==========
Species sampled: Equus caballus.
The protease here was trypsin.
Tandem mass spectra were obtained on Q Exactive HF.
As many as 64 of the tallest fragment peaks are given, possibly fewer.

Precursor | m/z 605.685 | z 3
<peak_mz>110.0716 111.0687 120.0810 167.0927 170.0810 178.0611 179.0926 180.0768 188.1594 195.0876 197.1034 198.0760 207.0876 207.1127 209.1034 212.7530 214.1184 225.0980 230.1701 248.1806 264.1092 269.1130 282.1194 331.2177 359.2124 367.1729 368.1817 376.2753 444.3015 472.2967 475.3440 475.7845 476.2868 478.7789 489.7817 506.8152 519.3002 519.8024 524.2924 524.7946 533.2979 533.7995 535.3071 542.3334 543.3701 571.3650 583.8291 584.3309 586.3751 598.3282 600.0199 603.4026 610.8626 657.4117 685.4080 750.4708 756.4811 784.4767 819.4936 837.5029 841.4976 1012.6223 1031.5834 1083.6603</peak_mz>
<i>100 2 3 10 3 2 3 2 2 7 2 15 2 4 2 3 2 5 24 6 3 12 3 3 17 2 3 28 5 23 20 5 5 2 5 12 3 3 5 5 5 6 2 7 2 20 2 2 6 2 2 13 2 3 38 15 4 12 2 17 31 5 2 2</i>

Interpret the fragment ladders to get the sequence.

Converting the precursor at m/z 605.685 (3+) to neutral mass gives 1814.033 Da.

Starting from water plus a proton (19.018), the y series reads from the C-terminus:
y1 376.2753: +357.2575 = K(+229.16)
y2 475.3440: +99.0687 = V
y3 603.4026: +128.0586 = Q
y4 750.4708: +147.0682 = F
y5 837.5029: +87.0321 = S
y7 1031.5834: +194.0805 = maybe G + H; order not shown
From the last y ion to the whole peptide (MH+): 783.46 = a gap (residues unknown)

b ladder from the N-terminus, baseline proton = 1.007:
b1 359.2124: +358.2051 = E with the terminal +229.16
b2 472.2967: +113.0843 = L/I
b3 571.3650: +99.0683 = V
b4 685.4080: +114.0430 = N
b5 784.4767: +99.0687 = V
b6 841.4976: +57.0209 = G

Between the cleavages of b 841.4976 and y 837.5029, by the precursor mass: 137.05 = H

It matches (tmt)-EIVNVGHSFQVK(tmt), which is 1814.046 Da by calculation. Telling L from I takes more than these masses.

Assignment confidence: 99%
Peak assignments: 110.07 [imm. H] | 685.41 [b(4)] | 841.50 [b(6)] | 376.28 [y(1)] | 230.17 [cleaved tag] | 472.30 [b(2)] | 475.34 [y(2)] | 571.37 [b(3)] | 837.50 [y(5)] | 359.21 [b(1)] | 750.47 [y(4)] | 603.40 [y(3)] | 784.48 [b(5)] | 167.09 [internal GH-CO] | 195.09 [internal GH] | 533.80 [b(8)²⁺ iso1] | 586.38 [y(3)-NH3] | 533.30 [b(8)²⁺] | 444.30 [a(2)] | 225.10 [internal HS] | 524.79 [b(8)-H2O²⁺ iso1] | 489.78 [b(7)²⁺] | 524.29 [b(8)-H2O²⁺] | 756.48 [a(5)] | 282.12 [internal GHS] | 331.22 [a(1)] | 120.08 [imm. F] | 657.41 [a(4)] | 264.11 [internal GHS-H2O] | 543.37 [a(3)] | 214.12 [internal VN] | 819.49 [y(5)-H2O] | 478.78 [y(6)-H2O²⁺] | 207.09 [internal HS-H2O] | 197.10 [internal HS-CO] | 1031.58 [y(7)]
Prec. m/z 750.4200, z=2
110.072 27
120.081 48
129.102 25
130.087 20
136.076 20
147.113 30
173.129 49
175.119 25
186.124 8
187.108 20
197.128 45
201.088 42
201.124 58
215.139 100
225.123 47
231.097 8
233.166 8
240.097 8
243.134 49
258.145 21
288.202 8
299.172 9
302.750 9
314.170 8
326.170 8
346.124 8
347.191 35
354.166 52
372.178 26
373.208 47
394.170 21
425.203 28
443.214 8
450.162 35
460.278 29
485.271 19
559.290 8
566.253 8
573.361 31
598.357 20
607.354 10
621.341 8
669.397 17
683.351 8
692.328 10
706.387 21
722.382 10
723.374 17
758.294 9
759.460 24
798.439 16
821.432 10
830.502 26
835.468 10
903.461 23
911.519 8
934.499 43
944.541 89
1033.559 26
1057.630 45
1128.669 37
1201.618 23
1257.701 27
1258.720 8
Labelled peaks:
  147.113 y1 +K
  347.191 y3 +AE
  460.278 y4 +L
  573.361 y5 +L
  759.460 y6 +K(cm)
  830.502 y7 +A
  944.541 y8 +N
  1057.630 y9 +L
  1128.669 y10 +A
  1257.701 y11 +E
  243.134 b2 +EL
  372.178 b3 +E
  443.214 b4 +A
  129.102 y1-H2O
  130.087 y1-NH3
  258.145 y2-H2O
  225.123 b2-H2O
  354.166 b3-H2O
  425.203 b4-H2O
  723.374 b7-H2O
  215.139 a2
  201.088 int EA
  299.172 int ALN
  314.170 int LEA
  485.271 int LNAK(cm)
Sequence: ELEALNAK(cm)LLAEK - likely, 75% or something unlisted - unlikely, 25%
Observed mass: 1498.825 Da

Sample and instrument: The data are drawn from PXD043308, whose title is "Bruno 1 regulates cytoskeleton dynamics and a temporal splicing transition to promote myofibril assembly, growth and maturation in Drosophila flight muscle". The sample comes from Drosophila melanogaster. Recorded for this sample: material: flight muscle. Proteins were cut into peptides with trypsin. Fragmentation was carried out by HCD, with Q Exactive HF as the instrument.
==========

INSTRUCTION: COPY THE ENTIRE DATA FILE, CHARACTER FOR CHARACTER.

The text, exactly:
Species sampled: Equus caballus.
The protease here was trypsin.
Tandem mass spectra were obtained on Q Exactive HF.
As many as 64 of the tallest fragment peaks are given, possibly fewer.

Precursor | m/z 605.685 | z 3
<peak_mz>110.0716 111.0687 120.0810 167.0927 170.0810 178.0611 179.0926 180.0768 188.1594 195.0876 197.1034 198.0760 207.0876 207.1127 209.1034 212.7530 214.1184 225.0980 230.1701 248.1806 264.1092 269.1130 282.1194 331.2177 359.2124 367.1729 368.1817 376.2753 444.3015 472.2967 475.3440 475.7845 476.2868 478.7789 489.7817 506.8152 519.3002 519.8024 524.2924 524.7946 533.2979 533.7995 535.3071 542.3334 543.3701 571.3650 583.8291 584.3309 586.3751 598.3282 600.0199 603.4026 610.8626 657.4117 685.4080 750.4708 756.4811 784.4767 819.4936 837.5029 841.4976 1012.6223 1031.5834 1083.6603</peak_mz>
<i>100 2 3 10 3 2 3 2 2 7 2 15 2 4 2 3 2 5 24 6 3 12 3 3 17 2 3 28 5 23 20 5 5 2 5 12 3 3 5 5 5 6 2 7 2 20 2 2 6 2 2 13 2 3 38 15 4 12 2 17 31 5 2 2</i>

Interpret the fragment ladders to get the sequence.

Converting the precursor at m/z 605.685 (3+) to neutral mass gives 1814.033 Da.

Starting from water plus a proton (19.018), the y series reads from the C-terminus:
y1 376.2753: +357.2575 = K(+229.16)
y2 475.3440: +99.0687 = V
y3 603.4026: +128.0586 = Q
y4 750.4708: +147.0682 = F
y5 837.5029: +87.0321 = S
y7 1031.5834: +194.0805 = maybe G + H; order not shown
From the last y ion to the whole peptide (MH+): 783.46 = a gap (residues unknown)

b ladder from the N-terminus, baseline proton = 1.007:
b1 359.2124: +358.2051 = E with the terminal +229.16
b2 472.2967: +113.0843 = L/I
b3 571.3650: +99.0683 = V
b4 685.4080: +114.0430 = N
b5 784.4767: +99.0687 = V
b6 841.4976: +57.0209 = G

Between the cleavages of b 841.4976 and y 837.5029, by the precursor mass: 137.05 = H

It matches (tmt)-EIVNVGHSFQVK(tmt), which is 1814.046 Da by calculation. Telling L from I takes more than these masses.

Assignment confidence: 99%
Peak assignments: 110.07 [imm. H] | 685.41 [b(4)] | 841.50 [b(6)] | 376.28 [y(1)] | 230.17 [cleaved tag] | 472.30 [b(2)] | 475.34 [y(2)] | 571.37 [b(3)] | 837.50 [y(5)] | 359.21 [b(1)] | 750.47 [y(4)] | 603.40 [y(3)] | 784.48 [b(5)] | 167.09 [internal GH-CO] | 195.09 [internal GH] | 533.80 [b(8)²⁺ iso1] | 586.38 [y(3)-NH3] | 533.30 [b(8)²⁺] | 444.30 [a(2)] | 225.10 [internal HS] | 524.79 [b(8)-H2O²⁺ iso1] | 489.78 [b(7)²⁺] | 524.29 [b(8)-H2O²⁺] | 756.48 [a(5)] | 282.12 [internal GHS] | 331.22 [a(1)] | 120.08 [imm. F] | 657.41 [a(4)] | 264.11 [internal GHS-H2O] | 543.37 [a(3)] | 214.12 [internal VN] | 819.49 [y(5)-H2O] | 478.78 [y(6)-H2O²⁺] | 207.09 [internal HS-H2O] | 197.10 [internal HS-CO] | 1031.58 [y(7)]
Prec. m/z 750.4200, z=2
110.072 27
120.081 48
129.102 25
130.087 20
136.076 20
147.113 30
173.129 49
175.119 25
186.124 8
187.108 20
197.128 45
201.088 42
201.124 58
215.139 100
225.123 47
231.097 8
233.166 8
240.097 8
243.134 49
258.145 21
288.202 8
299.172 9
302.750 9
314.170 8
326.170 8
346.124 8
347.191 35
354.166 52
372.178 26
373.208 47
394.170 21
425.203 28
443.214 8
450.162 35
460.278 29
485.271 19
559.290 8
566.253 8
573.361 31
598.357 20
607.354 10
621.341 8
669.397 17
683.351 8
692.328 10
706.387 21
722.382 10
723.374 17
758.294 9
759.460 24
798.439 16
821.432 10
830.502 26
835.468 10
903.461 23
911.519 8
934.499 43
944.541 89
1033.559 26
1057.630 45
1128.669 37
1201.618 23
1257.701 27
1258.720 8
Labelled peaks:
  147.113 y1 +K
  347.191 y3 +AE
  460.278 y4 +L
  573.361 y5 +L
  759.460 y6 +K(cm)
  830.502 y7 +A
  944.541 y8 +N
  1057.630 y9 +L
  1128.669 y10 +A
  1257.701 y11 +E
  243.134 b2 +EL
  372.178 b3 +E
  443.214 b4 +A
  129.102 y1-H2O
  130.087 y1-NH3
  258.145 y2-H2O
  225.123 b2-H2O
  354.166 b3-H2O
  425.203 b4-H2O
  723.374 b7-H2O
  215.139 a2
  201.088 int EA
  299.172 int ALN
  314.170 int LEA
  485.271 int LNAK(cm)
Sequence: ELEALNAK(cm)LLAEK - likely, 75% or something unlisted - unlikely, 25%
Observed mass: 1498.825 Da

Sample and instrument: The data are drawn from PXD043308, whose title is "Bruno 1 regulates cytoskeleton dynamics and a temporal splicing transition to promote myofibril assembly, growth and maturation in Drosophila flight muscle". The sample comes from Drosophila melanogaster. Recorded for this sample: material: flight muscle. Proteins were cut into peptides with trypsin. Fragmentation was carried out by HCD, with Q Exactive HF as the instrument.